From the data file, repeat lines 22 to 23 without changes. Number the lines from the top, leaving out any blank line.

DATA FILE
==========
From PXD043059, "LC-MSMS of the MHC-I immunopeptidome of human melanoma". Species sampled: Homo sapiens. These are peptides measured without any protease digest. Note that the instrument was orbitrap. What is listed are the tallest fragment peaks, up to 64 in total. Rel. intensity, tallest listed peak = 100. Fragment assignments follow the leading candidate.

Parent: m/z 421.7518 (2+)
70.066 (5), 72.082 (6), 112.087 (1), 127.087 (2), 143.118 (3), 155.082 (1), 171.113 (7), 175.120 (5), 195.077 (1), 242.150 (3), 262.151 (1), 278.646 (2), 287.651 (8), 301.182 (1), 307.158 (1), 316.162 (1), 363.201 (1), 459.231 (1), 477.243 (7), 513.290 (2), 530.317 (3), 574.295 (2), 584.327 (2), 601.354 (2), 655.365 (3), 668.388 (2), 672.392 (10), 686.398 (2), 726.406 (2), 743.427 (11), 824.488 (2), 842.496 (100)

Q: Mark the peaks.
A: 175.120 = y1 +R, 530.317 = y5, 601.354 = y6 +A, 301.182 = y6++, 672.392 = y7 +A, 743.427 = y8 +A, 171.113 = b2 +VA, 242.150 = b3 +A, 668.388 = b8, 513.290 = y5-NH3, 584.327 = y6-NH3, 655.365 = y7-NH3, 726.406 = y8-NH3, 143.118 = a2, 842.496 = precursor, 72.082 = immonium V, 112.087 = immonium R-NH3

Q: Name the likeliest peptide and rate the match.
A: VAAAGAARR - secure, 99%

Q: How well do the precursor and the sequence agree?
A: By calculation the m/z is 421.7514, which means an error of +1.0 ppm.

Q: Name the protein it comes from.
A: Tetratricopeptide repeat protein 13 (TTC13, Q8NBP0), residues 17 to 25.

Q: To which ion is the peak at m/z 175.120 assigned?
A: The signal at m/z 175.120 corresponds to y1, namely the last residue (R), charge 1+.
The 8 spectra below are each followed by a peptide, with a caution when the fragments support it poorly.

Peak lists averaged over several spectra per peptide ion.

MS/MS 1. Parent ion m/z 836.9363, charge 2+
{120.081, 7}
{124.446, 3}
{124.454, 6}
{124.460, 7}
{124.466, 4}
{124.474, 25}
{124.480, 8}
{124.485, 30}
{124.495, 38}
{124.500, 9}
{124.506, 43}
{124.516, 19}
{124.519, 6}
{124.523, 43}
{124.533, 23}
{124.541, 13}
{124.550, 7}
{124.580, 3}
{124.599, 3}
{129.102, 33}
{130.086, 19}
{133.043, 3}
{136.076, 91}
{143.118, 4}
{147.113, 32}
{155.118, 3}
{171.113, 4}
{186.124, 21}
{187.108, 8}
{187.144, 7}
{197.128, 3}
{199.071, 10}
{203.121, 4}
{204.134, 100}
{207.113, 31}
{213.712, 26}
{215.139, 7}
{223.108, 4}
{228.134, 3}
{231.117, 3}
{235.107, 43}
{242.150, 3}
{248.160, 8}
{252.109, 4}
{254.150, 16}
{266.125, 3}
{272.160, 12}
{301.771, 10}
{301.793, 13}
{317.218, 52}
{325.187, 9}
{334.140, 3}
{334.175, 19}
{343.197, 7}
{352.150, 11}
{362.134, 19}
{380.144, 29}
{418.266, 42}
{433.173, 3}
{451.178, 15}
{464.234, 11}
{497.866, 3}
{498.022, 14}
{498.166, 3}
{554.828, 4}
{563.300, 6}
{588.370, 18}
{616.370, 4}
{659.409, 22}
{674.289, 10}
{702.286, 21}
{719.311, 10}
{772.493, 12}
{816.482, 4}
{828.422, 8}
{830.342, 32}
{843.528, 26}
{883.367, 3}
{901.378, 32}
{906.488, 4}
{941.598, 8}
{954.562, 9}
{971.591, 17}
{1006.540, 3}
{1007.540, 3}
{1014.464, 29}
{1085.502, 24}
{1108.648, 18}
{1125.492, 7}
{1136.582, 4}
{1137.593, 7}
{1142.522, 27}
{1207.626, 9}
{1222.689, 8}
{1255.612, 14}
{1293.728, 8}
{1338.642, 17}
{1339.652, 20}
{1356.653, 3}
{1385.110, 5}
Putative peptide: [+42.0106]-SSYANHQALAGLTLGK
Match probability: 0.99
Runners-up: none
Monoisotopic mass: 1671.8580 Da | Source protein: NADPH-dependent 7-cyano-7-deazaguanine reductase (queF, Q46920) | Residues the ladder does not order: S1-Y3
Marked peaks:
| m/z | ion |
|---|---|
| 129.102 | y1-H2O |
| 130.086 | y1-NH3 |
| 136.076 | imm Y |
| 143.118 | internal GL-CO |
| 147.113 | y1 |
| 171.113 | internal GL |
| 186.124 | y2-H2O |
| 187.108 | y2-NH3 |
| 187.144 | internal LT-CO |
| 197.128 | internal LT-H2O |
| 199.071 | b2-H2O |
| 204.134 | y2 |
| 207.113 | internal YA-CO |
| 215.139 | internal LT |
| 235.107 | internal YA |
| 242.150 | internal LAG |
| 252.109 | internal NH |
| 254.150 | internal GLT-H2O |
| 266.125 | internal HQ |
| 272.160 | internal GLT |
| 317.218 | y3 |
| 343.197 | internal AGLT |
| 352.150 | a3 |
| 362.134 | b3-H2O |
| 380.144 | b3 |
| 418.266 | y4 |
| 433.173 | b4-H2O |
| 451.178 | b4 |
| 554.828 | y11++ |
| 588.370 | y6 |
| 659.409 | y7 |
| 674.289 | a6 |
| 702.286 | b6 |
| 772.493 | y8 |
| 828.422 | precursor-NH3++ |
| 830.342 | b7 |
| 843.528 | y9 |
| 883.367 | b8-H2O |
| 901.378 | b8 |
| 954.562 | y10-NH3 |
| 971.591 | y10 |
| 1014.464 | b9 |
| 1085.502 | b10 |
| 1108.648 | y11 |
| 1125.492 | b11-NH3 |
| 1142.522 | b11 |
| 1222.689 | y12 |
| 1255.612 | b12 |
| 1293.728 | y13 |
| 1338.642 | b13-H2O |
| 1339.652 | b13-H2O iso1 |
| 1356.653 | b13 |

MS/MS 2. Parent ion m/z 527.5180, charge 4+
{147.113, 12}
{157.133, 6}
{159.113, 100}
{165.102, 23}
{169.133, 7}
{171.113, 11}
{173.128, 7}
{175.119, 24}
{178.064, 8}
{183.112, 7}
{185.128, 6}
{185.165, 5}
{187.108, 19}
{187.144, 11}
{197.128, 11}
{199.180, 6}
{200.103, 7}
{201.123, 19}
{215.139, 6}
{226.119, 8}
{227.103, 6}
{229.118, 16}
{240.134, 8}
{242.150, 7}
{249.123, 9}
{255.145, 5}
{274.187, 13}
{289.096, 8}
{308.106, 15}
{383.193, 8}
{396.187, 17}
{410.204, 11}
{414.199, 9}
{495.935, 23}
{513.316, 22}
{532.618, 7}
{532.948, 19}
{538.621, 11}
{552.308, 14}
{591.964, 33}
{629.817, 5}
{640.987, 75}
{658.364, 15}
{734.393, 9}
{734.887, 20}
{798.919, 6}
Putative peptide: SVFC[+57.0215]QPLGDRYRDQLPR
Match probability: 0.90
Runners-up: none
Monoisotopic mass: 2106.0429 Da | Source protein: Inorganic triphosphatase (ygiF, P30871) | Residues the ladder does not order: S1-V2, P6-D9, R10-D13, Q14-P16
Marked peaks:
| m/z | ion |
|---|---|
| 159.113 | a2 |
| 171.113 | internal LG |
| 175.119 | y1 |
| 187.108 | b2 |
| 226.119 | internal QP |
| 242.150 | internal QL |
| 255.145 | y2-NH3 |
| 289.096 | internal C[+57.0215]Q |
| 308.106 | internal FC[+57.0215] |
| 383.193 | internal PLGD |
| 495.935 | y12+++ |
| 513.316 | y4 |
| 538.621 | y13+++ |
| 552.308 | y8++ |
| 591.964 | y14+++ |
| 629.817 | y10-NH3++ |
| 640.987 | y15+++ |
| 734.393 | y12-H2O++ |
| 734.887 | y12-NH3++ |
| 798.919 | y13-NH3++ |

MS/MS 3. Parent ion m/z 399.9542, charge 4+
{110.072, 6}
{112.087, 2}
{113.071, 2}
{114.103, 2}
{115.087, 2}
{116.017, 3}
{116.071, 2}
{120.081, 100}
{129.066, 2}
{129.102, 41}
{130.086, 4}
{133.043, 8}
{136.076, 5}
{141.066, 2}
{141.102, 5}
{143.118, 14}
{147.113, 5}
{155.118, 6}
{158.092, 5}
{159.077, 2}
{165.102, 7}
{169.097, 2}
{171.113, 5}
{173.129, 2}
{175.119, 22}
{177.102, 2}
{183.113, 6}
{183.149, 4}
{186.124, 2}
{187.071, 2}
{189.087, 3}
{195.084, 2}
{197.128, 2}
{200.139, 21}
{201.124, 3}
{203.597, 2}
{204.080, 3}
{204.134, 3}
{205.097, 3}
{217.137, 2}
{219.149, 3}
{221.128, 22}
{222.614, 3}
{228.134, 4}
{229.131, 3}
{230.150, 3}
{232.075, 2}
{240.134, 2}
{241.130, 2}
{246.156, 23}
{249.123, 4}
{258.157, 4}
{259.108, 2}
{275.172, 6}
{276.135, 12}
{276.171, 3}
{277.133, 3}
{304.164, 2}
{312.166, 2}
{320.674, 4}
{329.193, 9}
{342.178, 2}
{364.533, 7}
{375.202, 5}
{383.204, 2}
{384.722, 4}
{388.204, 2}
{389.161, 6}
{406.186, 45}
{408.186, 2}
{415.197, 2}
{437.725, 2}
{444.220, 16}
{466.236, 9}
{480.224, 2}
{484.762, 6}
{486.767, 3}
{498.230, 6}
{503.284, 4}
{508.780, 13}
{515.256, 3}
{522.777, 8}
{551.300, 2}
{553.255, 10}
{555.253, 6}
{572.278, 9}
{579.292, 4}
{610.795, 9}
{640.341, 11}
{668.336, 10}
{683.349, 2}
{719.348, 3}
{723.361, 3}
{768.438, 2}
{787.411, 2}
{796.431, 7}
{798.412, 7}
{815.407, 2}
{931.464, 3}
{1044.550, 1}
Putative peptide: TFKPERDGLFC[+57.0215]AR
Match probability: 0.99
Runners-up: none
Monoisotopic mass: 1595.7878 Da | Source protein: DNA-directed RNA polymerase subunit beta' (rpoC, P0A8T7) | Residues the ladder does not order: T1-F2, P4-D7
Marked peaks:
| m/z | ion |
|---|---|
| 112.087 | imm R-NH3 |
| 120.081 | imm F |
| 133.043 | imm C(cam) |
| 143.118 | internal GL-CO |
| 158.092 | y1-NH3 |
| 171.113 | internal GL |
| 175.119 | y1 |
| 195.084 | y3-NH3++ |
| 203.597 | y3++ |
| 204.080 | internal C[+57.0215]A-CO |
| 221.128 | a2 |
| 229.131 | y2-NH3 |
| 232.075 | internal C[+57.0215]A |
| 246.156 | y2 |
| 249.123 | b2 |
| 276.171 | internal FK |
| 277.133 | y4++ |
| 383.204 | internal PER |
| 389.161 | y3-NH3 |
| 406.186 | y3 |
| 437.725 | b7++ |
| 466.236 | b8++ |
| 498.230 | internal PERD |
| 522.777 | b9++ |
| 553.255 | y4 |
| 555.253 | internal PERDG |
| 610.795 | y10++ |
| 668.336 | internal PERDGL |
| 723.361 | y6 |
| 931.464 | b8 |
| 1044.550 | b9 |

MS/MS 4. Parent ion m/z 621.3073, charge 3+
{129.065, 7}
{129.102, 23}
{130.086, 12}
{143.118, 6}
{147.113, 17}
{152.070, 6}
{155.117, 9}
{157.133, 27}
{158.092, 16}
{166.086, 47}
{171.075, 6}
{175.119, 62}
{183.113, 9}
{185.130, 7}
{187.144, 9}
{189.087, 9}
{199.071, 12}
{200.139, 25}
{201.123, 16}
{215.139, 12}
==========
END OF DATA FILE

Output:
{124.474, 25}
{124.480, 8}